the best protection in the nation because New Jersey is one of the few states that does not
allow for-profit entities to do business. Ms. Hillebrand recommended retaining the not-
for-profit requirement for a few years, suggesting that states that allow for-profits to
operate, like Maine and Illinois, are imposing stricter limits and that the FTC rule change
might result in more limitations being imposed by other states. She explained that she has
not yet seen a happy customer of a for-profit entity. Ms. Hillebrand recognized that,
theoretically, debt-settlement is a beneficial model, but the segment of consumers for
whom it is suitable is small and it is marketed to everyone, including people for whom it
is completely inappropriate and financially dangerous. She said New Jersey should not
expose 100% of its consumer population to predatory practices when only something like
3% of them would benefit from the debt-settlement model. She acknowledged that it is
true when for-profit entities say “no one will do this if we don’t” but suggested that they
DMSANJ – Memorandum – October 11, 2011 – Page 10
hurt far more people then they help, so a cost-benefit assessment does not support
allowing them in the state.
Ms. Tharney mentioned that less than a decade ago, not-for-profits were
considered bad actors in this area and that, starting in 2002, the IRS intensified its
scrutiny of claims for tax-exempt status by not-for-profits. Between 2004 and 2006, the
IRS audited 63 credit counseling agencies representing one-half of the revenue in the
industry. In the audits of the 41 of those entities representing more than 40% of the
industry revenue, all audits resulted in the revocation, proposed revocation or other
termination of the entities’ tax exempt status. The Pension Protection Act of 2006
included section 501(q) of the Code to impose additional requirements on credit
Gail Hillebrand indicated that debt-settlement is an inherently flawed business
model in which the companies are not likely to be able to do what they promise.
Companies sign up people who cannot meet the program and, if they cannot do so, the
consumers are substantially harmed. The FTC Rule controls the timing of the initial
payment, not the amount, and once the first payment is made, the company qualifies for a
fee, so there is an incentive to put customers in a plan they cannot meet. Ms. Hillebrand
added that once a debtor stops paying creditors, he or she is subject to increased and more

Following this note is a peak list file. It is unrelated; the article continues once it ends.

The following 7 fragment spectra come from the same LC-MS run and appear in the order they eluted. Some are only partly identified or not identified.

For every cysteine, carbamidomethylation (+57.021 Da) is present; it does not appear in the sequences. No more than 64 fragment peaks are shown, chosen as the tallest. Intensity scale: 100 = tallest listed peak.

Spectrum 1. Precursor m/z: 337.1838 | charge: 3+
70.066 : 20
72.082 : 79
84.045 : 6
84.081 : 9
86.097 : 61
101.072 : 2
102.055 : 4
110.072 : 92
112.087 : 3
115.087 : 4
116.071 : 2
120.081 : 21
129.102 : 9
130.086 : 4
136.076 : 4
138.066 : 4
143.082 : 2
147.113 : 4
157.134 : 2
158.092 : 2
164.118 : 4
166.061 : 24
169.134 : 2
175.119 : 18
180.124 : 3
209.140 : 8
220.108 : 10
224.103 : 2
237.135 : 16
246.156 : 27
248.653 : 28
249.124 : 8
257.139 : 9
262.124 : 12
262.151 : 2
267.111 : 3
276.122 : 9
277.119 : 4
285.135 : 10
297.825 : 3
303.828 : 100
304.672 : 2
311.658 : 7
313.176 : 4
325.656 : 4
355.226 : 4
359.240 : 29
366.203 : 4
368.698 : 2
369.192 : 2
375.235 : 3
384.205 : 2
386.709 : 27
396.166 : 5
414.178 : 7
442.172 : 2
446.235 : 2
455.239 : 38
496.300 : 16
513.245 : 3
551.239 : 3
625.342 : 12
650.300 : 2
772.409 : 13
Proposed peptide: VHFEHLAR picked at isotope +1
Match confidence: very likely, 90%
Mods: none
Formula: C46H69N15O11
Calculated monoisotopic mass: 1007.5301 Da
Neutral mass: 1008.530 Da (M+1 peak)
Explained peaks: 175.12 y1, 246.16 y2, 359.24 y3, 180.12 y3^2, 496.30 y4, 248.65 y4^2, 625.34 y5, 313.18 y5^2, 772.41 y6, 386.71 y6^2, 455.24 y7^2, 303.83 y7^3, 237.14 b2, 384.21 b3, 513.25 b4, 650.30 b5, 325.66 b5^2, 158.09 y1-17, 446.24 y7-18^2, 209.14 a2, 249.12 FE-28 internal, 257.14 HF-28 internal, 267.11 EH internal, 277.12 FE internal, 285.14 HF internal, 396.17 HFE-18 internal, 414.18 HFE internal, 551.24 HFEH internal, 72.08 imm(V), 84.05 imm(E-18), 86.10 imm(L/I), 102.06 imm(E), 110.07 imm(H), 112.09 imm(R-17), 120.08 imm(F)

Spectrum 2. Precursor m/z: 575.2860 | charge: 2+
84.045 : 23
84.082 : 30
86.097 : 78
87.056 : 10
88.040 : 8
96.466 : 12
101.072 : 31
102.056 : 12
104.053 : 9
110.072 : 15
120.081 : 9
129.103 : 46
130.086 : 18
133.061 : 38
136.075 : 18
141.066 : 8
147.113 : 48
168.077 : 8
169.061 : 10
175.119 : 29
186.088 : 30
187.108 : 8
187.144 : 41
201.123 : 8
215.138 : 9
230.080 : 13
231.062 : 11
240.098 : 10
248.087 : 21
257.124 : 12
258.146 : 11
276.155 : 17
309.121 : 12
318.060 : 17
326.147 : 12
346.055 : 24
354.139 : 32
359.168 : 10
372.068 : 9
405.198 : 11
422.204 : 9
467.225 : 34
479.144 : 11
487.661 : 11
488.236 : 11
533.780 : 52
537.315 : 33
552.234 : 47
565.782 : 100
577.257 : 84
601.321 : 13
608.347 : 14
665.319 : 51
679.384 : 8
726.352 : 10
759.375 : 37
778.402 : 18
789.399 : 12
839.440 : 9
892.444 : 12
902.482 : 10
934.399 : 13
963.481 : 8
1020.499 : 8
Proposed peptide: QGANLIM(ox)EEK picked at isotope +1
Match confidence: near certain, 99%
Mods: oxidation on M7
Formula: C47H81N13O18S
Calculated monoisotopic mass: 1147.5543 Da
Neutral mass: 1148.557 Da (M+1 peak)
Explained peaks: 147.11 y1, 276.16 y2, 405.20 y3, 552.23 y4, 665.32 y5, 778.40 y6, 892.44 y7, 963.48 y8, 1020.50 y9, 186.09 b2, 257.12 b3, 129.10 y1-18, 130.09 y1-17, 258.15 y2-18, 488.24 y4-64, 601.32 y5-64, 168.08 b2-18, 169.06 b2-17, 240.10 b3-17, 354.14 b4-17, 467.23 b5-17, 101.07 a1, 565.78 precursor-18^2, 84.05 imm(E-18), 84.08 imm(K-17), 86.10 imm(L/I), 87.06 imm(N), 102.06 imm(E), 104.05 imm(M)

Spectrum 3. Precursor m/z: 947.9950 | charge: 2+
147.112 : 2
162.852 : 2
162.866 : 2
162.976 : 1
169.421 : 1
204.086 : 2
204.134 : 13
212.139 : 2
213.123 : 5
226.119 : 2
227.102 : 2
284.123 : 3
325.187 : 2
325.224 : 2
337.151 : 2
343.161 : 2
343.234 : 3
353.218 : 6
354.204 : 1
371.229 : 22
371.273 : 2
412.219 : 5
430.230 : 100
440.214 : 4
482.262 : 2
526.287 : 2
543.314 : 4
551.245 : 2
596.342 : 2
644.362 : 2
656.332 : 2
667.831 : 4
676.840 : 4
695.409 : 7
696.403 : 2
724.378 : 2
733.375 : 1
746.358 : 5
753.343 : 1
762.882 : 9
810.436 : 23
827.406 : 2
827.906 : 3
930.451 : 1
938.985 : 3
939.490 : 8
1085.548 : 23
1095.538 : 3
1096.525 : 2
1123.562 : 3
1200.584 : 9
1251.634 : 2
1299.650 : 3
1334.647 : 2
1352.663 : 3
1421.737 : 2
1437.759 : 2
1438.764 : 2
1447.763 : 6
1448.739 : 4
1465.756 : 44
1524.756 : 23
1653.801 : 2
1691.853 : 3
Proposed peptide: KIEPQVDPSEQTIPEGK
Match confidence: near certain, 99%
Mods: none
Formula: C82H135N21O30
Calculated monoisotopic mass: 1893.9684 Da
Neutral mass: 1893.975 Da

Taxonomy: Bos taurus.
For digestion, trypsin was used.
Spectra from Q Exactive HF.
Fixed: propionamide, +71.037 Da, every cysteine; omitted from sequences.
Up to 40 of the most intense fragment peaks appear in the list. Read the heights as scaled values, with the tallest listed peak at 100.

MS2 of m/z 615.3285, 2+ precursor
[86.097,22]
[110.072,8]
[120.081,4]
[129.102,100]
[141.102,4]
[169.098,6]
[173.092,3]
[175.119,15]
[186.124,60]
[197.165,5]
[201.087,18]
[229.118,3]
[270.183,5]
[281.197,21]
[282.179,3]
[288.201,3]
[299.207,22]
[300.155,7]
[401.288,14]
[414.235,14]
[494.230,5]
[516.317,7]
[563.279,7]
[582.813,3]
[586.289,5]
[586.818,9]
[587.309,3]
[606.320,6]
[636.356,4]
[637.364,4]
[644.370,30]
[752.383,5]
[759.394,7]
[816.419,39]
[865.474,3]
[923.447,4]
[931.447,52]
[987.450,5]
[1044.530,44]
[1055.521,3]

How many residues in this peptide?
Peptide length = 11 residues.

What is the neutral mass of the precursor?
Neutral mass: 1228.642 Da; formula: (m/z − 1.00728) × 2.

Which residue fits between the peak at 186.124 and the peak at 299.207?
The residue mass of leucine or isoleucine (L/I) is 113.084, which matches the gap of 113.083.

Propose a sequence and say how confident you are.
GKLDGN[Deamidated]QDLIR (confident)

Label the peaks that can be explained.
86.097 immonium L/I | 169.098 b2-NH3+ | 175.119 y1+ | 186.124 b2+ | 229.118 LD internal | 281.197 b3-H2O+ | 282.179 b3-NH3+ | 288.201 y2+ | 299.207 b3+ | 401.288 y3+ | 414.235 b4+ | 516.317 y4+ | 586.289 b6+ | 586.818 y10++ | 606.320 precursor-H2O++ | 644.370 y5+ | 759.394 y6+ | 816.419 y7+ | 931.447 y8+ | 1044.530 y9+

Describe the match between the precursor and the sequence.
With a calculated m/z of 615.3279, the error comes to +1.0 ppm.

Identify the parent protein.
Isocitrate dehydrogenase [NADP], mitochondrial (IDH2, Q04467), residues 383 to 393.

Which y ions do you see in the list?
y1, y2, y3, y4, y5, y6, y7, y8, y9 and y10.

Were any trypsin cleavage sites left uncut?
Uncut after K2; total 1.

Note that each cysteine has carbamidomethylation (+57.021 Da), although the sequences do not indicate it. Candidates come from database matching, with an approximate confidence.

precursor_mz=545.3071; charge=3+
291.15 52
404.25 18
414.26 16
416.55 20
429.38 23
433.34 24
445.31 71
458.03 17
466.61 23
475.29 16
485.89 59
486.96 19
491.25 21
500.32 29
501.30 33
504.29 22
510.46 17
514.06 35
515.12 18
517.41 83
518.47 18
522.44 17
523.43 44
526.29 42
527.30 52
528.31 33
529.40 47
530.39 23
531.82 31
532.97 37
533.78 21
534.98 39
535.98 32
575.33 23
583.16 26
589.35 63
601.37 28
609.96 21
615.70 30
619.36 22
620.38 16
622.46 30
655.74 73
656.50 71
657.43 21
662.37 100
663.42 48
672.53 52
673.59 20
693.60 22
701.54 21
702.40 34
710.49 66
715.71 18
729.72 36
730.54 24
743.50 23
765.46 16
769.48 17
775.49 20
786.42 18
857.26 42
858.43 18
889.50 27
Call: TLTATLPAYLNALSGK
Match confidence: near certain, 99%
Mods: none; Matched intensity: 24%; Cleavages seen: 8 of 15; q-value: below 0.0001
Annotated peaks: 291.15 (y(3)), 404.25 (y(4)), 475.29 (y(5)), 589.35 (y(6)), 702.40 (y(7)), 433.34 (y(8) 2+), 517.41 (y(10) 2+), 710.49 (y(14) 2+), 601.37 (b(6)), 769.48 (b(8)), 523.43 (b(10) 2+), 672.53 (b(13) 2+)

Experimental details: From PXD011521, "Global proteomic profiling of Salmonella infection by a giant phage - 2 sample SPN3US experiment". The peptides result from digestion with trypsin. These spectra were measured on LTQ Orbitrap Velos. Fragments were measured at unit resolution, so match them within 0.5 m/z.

vigorous enforcement actions. She said that the only way to make the for-profit model
work is to limit fees by tying them to consumer savings, defined as the difference
between what they brought to the table and what they paid to the creditor. For Ms.
Hillebrand, a key question is whether any consumers actually “net” out ahead under a
for-profit debt-settlement model, when the unsettled debts (which may have ballooned as
a result of non-payment), the fees paid, and the payments made on debts settled are all
Ms. Tharney explained that a critical decision remained to be made by the
Commission, and that is whether or not to allow for-profit entities to do business in New
Jersey. Bad for-profit entities already victimize New Jersey consumers and the draft
could help clarify the powers of enforcement against such entities and increase the
penalties. It is also recognized that debt-settlement is the best option for some segment of
the consumer population. As long as there are consumers in need, it is anticipated that
more, not less, debt-settlement will take place in this State, and this draft offers more
protection than the current law.
Commissioner Burstein asked if there was any analysis available to Staff as to
what portion of New Jersey’s population is underserved by not having for-profits in the
State. Ms. Tharney explained that she did not know if the 3% figure provided by Ms.
Hillebrand was an actual figure, or simply one used to demonstrate how small a
percentage of the consumer population would truly benefit from this service.
Commissioner Bunn expressed concern about the percentage of the population that has
no other optimal service available. Ms. Tharney explained that based on the information
available to her, that would include people who have sufficient assets or an income
stream such that they can accumulate funds for a lump sum payment, who do not qualify
DMSANJ – Memorandum – October 11, 2011 – Page 11
for a Chapter 7 bankruptcy because of the means test, and who have a house that they do
not want to risk losing by pursuing a Chapter 13 bankruptcy.
Commissioner Burstein suggested that the burden should be on the for-profits to
show the public need, and said he did not believe that they had done that. Ms. Tharney
explained that the materials supplied by TASC attempted to do so. The Department of
Banking and Insurance had also commented about exploding consumer demand, but
Legal Services had suggested that it was not a problem.
Chairman Gagliardi said that if the project is viewed as based on consumer
protection, the question is whether the consumer in New Jersey is better off without
access to the for-profit entities or with access. Ms. Tharney mentioned that one of the key
reasons for beginning with this project is that New Jersey’s current law is more than 30
years old and DMSA provides more protections to consumers generally. Chairman
Gagliardi asked if there was an entity other than TASC that encouraged the expansion of
the law in New Jersey to include for-profit entities. Ms. Tharney said that both CareOne